Spin Grasp Corp. (SNMSF) CEO Max Rangel on Q2 2022 Outcomes – Earnings Name Transcript


Spin Master Corp. (OTCPK:SNMSF) Q2 2022 Results Conference Call July 28, 2022 9:30 AM ET

Company Participants

Sophia Bisoukis – VP, IR

Max Rangel – President and CEO

Mark Segal – CFO

Conference Call Participants

Brian Morrison – TD Securities

Martin Landry – Stifel

Steph Wissink – Jefferies

George Doumet – Scotiabank

Luke Hannan – Canaccord Genuity

Adam Shine – National Bank Financial

John Zamparo – CIBC


Good day, and welcome to the Spin Master Corp. Second Quarter 2022 Earnings Call. Today’s conference is being recorded.

At this time, I’d like to turn the conference over to Sophia Bisoukis.

Sophia Bisoukis

Thank you. Good morning, and welcome to Spin Master’s financial results conference call for the second quarter ended June 30, 2022.

I am joined this morning by Max Rangel, Spin Master’s Global President and CEO; and Mark Segal, Spin Master’s Chief Financial Officer.

For your convenience, the press release, MD&A and unaudited consolidated interim financial statements are available on the Investor Relations section of our website and at spinmaster.com and on SEDAR.

Before we begin, please note that remarks on this conference call may contain forward-looking statements about Spin Master’s current and future plans, expectations, intentions, results, levels of activity, performance, goals or achievements or any other future events or developments. Forward-looking statements are based on information currently available to management and on estimates and assumptions made based on factors that management believes are appropriate and are reasonable in the circumstances. However, there can be no assurance that such estimates and assumptions will prove to be correct. Many factors could cause actual results to differ materially from those expected or implied by the forward-looking statements. As a result, Spin Master cannot guarantee that any forward-looking statements will materialize, and you are cautioned not to place undue reliance on these forward-looking statements.

Except as may be required by law, Spin Master has no obligation to update or revise any forward-looking statements, whether because of new information, future events or otherwise. For additional information on these assumptions and risks, please consult our cautionary statements regarding forward-looking information in the company’s earnings release dated July 27, 2022.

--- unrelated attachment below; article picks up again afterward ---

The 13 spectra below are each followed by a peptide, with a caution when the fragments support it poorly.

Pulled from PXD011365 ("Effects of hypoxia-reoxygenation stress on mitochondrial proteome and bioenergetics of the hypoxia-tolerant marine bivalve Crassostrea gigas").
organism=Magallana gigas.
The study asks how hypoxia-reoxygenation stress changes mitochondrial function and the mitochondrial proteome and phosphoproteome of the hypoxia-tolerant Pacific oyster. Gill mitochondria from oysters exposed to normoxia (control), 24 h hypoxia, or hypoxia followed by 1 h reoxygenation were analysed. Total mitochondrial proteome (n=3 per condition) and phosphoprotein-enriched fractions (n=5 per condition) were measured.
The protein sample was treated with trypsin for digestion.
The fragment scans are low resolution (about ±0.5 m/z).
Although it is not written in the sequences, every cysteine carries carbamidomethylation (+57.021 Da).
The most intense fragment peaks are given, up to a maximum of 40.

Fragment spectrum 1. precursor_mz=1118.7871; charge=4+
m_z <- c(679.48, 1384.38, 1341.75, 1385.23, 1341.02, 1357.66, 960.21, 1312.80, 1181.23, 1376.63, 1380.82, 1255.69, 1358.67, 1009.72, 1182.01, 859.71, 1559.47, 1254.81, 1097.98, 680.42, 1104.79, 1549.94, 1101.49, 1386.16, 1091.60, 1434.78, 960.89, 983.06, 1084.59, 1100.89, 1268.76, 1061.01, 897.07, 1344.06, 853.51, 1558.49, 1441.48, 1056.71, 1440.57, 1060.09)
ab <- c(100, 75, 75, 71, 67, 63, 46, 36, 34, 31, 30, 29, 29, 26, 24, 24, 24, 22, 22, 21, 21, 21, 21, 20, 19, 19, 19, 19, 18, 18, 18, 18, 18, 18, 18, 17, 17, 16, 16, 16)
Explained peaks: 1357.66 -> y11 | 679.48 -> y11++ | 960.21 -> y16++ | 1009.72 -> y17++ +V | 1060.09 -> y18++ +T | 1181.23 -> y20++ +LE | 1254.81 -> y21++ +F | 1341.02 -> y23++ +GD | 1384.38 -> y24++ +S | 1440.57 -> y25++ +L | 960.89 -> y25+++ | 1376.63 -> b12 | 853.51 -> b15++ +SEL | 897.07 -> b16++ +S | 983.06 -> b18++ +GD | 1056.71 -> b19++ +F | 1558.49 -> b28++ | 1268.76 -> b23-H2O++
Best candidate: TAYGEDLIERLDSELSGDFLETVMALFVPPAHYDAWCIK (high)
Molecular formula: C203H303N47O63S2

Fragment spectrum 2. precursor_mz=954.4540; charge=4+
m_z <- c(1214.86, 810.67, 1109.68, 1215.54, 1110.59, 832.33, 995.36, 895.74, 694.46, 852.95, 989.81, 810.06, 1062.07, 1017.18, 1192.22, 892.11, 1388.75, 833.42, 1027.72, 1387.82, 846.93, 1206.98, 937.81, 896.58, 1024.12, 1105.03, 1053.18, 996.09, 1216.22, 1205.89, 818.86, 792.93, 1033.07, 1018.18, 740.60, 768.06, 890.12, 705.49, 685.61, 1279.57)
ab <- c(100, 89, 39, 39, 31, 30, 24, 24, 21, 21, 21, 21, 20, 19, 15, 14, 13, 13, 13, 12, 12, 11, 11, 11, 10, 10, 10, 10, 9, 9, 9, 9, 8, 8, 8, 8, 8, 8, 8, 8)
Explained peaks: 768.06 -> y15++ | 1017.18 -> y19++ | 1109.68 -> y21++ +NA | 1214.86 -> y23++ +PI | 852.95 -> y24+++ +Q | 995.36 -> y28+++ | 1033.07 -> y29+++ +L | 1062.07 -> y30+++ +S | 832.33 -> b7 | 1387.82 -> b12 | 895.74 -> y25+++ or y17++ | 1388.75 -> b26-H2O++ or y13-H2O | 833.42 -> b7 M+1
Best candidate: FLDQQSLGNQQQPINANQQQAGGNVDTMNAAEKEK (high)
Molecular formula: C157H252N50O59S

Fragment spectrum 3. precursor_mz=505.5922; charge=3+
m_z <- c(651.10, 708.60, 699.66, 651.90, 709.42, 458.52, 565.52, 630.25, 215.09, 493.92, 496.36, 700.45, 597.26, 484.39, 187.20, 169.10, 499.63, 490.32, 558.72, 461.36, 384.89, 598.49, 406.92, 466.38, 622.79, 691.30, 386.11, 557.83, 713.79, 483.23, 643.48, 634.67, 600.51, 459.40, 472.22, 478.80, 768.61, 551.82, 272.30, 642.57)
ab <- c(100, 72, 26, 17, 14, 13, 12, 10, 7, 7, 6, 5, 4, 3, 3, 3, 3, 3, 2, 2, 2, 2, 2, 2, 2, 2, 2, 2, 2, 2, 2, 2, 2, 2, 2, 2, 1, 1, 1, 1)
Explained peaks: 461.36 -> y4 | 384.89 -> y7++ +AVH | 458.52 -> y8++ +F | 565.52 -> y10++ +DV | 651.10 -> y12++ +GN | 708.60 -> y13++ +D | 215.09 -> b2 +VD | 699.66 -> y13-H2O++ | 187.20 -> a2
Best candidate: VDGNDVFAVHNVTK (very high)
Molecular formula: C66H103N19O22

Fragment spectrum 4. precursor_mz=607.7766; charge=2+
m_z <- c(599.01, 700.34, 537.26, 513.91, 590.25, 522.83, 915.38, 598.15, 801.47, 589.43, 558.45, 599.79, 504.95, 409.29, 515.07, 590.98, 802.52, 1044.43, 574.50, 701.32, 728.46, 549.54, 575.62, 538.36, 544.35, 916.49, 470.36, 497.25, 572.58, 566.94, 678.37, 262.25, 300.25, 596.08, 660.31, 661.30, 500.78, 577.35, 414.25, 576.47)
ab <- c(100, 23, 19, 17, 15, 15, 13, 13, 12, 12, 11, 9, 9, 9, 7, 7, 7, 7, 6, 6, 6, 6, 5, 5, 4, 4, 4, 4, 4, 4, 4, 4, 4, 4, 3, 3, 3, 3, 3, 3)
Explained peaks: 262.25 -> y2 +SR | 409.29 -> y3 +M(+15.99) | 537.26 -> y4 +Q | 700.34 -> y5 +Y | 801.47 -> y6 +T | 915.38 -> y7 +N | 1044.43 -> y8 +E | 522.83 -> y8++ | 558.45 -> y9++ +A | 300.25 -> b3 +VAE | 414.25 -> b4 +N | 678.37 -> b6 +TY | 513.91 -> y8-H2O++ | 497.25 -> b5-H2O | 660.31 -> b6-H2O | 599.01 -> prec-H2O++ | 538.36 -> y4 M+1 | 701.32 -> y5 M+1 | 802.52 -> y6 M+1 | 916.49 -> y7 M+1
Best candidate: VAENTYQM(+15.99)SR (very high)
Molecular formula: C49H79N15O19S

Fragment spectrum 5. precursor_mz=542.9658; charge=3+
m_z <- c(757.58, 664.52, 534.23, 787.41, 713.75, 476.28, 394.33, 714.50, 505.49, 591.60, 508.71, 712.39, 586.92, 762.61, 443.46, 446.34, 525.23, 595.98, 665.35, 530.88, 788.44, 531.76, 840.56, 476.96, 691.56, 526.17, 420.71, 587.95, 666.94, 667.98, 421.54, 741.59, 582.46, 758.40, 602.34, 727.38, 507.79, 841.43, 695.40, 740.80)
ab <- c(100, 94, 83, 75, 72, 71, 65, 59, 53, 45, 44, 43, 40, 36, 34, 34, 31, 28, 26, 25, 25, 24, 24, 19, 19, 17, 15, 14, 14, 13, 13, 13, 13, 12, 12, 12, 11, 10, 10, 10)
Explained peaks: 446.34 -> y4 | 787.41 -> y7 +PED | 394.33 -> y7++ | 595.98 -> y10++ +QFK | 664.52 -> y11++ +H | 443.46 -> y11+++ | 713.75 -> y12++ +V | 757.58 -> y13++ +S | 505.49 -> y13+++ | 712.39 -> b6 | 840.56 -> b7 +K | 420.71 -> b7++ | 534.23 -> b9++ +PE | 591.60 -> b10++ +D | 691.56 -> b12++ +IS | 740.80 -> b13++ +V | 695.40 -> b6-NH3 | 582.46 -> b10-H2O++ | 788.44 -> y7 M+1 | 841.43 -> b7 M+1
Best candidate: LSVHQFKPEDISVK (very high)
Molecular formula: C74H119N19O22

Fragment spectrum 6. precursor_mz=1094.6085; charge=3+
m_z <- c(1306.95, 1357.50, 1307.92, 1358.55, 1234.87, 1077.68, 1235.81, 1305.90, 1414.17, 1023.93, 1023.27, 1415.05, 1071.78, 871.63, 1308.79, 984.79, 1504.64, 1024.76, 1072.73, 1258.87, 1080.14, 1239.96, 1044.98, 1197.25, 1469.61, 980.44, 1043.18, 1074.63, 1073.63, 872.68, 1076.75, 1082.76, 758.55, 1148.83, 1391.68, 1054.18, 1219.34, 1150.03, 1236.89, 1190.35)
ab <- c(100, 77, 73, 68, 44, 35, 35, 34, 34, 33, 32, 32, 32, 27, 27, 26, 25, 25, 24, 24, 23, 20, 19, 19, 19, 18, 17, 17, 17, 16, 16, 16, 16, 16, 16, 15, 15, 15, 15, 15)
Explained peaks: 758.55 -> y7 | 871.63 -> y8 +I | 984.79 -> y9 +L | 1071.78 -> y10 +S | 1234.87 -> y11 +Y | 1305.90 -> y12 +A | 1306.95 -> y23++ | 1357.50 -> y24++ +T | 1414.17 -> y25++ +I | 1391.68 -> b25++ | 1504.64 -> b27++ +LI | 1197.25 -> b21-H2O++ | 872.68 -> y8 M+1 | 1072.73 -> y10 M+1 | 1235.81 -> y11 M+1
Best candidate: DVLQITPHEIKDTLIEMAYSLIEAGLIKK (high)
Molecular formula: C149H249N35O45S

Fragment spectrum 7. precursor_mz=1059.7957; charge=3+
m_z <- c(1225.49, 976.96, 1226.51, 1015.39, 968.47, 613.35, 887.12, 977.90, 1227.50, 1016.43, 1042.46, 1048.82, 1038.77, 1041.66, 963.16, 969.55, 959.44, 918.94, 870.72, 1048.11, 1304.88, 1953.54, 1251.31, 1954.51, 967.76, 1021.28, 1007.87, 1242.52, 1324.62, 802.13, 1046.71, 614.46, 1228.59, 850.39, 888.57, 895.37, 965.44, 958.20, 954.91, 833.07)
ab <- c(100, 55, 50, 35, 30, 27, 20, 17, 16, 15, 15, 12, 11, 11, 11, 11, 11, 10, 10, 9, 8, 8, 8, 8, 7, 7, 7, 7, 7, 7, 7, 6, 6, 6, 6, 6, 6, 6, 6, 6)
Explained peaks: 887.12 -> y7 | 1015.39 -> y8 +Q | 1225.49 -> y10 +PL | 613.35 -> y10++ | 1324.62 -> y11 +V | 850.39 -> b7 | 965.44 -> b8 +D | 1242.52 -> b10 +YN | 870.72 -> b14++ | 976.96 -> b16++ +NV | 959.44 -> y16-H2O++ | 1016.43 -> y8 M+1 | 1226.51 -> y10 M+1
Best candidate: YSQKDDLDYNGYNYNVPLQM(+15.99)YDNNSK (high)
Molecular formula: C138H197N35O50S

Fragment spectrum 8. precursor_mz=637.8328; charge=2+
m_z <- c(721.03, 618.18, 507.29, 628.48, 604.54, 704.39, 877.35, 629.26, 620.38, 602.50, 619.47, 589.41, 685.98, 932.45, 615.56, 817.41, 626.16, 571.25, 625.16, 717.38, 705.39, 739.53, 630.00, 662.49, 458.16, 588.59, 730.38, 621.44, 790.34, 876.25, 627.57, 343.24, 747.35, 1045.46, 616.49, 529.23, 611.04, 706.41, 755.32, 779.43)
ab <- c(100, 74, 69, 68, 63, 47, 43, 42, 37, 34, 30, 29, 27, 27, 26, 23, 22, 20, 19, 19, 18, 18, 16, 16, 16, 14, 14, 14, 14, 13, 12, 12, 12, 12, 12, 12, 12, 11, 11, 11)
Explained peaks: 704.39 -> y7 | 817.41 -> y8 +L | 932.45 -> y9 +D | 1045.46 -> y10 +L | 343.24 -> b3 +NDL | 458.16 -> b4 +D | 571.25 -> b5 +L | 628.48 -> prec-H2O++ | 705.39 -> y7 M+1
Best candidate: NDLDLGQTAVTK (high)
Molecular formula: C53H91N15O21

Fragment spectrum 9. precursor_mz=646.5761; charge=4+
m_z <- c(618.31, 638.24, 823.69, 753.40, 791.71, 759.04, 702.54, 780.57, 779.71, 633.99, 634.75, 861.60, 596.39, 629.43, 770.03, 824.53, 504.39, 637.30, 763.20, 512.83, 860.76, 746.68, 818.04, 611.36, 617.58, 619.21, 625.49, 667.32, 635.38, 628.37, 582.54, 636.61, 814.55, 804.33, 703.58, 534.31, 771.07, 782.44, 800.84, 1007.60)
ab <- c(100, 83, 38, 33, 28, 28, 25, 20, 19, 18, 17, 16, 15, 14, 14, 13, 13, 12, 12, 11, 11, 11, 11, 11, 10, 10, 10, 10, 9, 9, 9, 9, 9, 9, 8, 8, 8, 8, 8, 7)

Please note that Spin Master reports in U.S. dollars, and all dollar amounts to be expressed today are in U.S. currency, unless otherwise noted. I would now like to turn the conference call over to Max Rangel.

Max Rangel

Good morning, everyone, and thank you for joining us. As we announced yesterday, Spin Master had a very strong second quarter with revenue growth across all 3 creative centers amidst a rapidly shifting macroeconomic environment.

Our second quarter revenue increased by just under 30%, with Toy revenue growing more than 34%, proving once again the power of our diversified Toy portfolio, including breakthrough innovation, evergreen franchise brands and fan field licensing properties.

Digital games saw revenue gains of over 9% and entertainment grew 3.3%. Combined, this performance showcases the power that can be harnessed by leveraging our 3 creative centers to reimagine everyday play for children around the world.

In addition to growing our top line, we also maintained our focus on operational discipline, resulting in a year-over-year 39% increase in adjusted EBITDA in the second quarter. We were able to navigate through external pressures with supply chain system, raw material cost increases and inflation, while maintaining strong margins and profitability.

We are very pleased with our sustained growth across all creative centers, and I want to thank our more than 2,000 team members globally for their commitment to innovation, collaboration and operational excellence.